12.1 / SPRING / SUMMER 2017


The key, the lock, just kidding, the key. The skeleton, the house, the master. The car, the card, the control, the do not duplicate. Have you ever owned a key? That’s a thoughtless question. Of course you haven’t. I once kept a key forged from the dark fire of lifting lanterns. True story. When I held it my hand felt lighter and more burdensome at the same time. The key, the metal piece that works the lock, the satisfying feel of the click, the padlock, the deadbolt, the knob lock, the intricate systems of water that raise and lower supertankers across isthmi. The rope lock, the armlock, the Loch Ness, the lock of hair, just kidding, the key, always just the key. As in, in the key of C, the sea’s key, a briny thing wreathed in rings of green, the instrument, the implement, the tool, the apparatus to which is recorded the falling of perhaps a thousand dead or dying horses through endless striations of mineral light. Have you ever had some problems with the sun? Have you ever had some problems with the weight of water? Have you ever just said fuck it and replaced the sea with a drink in your hand? Just kidding, the key, the world’s smallest, always just the key, hung somewhere deep, something that glints recklessly but for no one to see.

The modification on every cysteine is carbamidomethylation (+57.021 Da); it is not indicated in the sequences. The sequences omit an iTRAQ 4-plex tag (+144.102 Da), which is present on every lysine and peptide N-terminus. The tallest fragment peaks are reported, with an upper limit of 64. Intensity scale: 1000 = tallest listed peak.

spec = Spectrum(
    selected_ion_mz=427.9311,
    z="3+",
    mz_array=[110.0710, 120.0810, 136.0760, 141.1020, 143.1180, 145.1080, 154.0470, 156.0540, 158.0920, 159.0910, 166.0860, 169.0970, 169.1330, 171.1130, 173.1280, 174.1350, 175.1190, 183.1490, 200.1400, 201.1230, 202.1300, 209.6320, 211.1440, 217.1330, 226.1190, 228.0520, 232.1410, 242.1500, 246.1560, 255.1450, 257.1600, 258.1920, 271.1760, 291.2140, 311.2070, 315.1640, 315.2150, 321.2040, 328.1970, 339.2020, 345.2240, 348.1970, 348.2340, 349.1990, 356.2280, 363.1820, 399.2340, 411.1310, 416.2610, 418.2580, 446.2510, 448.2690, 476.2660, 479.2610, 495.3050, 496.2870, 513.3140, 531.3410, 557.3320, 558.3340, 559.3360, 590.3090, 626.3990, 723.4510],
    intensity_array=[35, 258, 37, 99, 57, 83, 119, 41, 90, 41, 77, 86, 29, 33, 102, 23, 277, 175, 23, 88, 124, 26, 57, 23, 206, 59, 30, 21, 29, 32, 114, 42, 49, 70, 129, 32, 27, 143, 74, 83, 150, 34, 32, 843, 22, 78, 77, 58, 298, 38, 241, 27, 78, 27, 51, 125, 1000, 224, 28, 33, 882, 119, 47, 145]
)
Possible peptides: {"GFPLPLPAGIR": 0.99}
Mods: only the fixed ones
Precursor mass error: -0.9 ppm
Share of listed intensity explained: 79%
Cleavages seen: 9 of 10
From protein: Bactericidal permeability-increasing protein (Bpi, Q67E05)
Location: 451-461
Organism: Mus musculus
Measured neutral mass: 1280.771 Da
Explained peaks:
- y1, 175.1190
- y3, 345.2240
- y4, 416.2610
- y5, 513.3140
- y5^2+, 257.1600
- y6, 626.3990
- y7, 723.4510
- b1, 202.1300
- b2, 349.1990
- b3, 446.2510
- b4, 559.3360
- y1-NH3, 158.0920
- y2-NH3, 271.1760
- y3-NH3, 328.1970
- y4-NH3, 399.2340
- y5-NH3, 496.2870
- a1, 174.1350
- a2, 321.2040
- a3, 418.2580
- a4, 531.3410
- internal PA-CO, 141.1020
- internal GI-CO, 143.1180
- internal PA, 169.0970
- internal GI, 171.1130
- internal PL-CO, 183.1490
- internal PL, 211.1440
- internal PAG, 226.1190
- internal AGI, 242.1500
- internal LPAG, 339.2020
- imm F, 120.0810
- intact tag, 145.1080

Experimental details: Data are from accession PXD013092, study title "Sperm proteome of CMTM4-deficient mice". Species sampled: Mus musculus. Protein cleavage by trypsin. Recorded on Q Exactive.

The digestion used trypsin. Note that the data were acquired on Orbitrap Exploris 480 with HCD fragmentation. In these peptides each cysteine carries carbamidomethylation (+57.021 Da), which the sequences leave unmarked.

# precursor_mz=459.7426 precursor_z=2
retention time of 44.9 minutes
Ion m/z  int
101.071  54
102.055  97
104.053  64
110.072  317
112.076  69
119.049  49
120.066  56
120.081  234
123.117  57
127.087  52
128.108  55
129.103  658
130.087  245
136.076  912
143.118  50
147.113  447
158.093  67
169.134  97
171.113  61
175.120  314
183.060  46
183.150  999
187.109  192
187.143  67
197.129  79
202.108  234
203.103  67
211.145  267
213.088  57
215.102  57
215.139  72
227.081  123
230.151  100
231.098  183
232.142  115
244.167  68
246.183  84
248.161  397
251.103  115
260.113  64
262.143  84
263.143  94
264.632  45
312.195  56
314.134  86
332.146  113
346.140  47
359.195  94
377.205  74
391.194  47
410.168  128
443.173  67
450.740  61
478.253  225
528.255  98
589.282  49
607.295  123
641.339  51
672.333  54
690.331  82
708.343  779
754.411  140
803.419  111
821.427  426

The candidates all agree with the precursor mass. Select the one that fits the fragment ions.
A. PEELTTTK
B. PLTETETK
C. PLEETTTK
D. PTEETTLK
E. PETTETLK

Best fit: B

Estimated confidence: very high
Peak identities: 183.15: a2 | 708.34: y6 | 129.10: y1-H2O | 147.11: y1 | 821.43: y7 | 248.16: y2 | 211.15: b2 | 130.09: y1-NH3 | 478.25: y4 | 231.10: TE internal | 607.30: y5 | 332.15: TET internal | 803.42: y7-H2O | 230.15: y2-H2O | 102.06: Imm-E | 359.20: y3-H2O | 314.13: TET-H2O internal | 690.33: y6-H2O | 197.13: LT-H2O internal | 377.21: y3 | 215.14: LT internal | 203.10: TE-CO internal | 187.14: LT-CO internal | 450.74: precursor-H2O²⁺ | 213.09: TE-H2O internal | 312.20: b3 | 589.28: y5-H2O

Nils Michals is the author of two collections of poetry, Come Down to Earth (Bauhan, 2014), which won the May Sarton New Hampshire Prize, and Lure (Pleiades Press, 2004), which won the Lena-Miles Wever Todd Award. Individual poems have recently been published in Posit, Four Chambers, Small Po[r]tions, Bombay Gin, and Catamaran Literary Reader, among others. He lives in Santa Cruz, CA, and teaches at West Valley College.